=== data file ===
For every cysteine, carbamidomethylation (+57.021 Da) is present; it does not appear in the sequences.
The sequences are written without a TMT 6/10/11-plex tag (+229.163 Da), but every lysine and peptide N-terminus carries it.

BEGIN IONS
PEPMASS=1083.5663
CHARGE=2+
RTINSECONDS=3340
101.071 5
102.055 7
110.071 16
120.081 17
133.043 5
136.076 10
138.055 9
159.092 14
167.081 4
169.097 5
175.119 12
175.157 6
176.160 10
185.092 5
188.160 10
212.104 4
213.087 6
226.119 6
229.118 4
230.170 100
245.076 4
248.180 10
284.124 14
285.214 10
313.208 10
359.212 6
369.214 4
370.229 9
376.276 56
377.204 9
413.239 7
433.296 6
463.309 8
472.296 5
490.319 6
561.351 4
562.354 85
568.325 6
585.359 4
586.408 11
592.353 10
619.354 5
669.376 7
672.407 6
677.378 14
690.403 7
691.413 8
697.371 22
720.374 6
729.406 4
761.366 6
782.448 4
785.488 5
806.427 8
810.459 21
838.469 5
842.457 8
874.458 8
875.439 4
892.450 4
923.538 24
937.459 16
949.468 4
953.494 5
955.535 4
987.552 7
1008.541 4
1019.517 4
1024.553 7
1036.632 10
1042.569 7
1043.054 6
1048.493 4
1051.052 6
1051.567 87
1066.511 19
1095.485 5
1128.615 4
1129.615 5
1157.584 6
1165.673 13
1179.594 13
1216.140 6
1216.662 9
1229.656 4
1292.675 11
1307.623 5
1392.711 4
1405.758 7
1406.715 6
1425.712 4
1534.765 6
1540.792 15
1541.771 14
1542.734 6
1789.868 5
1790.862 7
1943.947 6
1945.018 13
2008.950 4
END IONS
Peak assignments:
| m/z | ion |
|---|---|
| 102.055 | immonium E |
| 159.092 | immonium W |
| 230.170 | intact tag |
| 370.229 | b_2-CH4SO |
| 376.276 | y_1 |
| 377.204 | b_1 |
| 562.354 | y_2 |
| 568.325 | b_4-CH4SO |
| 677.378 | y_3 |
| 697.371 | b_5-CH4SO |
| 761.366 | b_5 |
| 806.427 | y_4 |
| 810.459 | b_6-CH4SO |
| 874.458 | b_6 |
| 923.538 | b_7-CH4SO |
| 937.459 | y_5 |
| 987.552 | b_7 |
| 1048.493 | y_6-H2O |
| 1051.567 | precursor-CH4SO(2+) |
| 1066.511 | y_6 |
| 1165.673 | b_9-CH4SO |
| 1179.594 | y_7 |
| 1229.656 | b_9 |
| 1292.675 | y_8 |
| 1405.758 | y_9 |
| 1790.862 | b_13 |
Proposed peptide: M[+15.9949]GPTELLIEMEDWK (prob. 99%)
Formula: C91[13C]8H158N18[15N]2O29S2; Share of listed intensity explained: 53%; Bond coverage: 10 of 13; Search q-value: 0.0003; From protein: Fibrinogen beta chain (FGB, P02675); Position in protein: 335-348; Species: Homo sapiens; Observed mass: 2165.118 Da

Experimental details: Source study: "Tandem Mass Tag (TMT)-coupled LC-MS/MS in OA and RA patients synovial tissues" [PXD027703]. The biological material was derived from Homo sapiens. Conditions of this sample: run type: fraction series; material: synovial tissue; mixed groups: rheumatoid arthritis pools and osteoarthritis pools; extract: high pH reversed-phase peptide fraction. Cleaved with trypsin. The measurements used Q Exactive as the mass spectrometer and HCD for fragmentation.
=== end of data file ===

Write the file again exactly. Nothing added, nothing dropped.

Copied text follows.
For every cysteine, carbamidomethylation (+57.021 Da) is present; it does not appear in the sequences.
The sequences are written without a TMT 6/10/11-plex tag (+229.163 Da), but every lysine and peptide N-terminus carries it.

BEGIN IONS
PEPMASS=1083.5663
CHARGE=2+
RTINSECONDS=3340
101.071 5
102.055 7
110.071 16
120.081 17
133.043 5
136.076 10
138.055 9
159.092 14
167.081 4
169.097 5
175.119 12
175.157 6
176.160 10
185.092 5
188.160 10
212.104 4
213.087 6
226.119 6
229.118 4
230.170 100
245.076 4
248.180 10
284.124 14
285.214 10
313.208 10
359.212 6
369.214 4
370.229 9
376.276 56
377.204 9
413.239 7
433.296 6
463.309 8
472.296 5
490.319 6
561.351 4
562.354 85
568.325 6
585.359 4
586.408 11
592.353 10
619.354 5
669.376 7
672.407 6
677.378 14
690.403 7
691.413 8
697.371 22
720.374 6
729.406 4
761.366 6
782.448 4
785.488 5
806.427 8
810.459 21
838.469 5
842.457 8
874.458 8
875.439 4
892.450 4
923.538 24
937.459 16
949.468 4
953.494 5
955.535 4
987.552 7
1008.541 4
1019.517 4
1024.553 7
1036.632 10
1042.569 7
1043.054 6
1048.493 4
1051.052 6
1051.567 87
1066.511 19
1095.485 5
1128.615 4
1129.615 5
1157.584 6
1165.673 13
1179.594 13
1216.140 6
1216.662 9
1229.656 4
1292.675 11
1307.623 5
1392.711 4
1405.758 7
1406.715 6
1425.712 4
1534.765 6
1540.792 15
1541.771 14
1542.734 6
1789.868 5
1790.862 7
1943.947 6
1945.018 13
2008.950 4
END IONS
Peak assignments:
| m/z | ion |
|---|---|
| 102.055 | immonium E |
| 159.092 | immonium W |
| 230.170 | intact tag |
| 370.229 | b_2-CH4SO |
| 376.276 | y_1 |
| 377.204 | b_1 |
| 562.354 | y_2 |
| 568.325 | b_4-CH4SO |
| 677.378 | y_3 |
| 697.371 | b_5-CH4SO |
| 761.366 | b_5 |
| 806.427 | y_4 |
| 810.459 | b_6-CH4SO |
| 874.458 | b_6 |
| 923.538 | b_7-CH4SO |
| 937.459 | y_5 |
| 987.552 | b_7 |
| 1048.493 | y_6-H2O |
| 1051.567 | precursor-CH4SO(2+) |
| 1066.511 | y_6 |
| 1165.673 | b_9-CH4SO |
| 1179.594 | y_7 |
| 1229.656 | b_9 |
| 1292.675 | y_8 |
| 1405.758 | y_9 |
| 1790.862 | b_13 |
Proposed peptide: M[+15.9949]GPTELLIEMEDWK (prob. 99%)
Formula: C91[13C]8H158N18[15N]2O29S2; Share of listed intensity explained: 53%; Bond coverage: 10 of 13; Search q-value: 0.0003; From protein: Fibrinogen beta chain (FGB, P02675); Position in protein: 335-348; Species: Homo sapiens; Observed mass: 2165.118 Da

Experimental details: Source study: "Tandem Mass Tag (TMT)-coupled LC-MS/MS in OA and RA patients synovial tissues" [PXD027703]. The biological material was derived from Homo sapiens. Conditions of this sample: run type: fraction series; material: synovial tissue; mixed groups: rheumatoid arthritis pools and osteoarthritis pools; extract: high pH reversed-phase peptide fraction. Cleaved with trypsin. The measurements used Q Exactive as the mass spectrometer and HCD for fragmentation.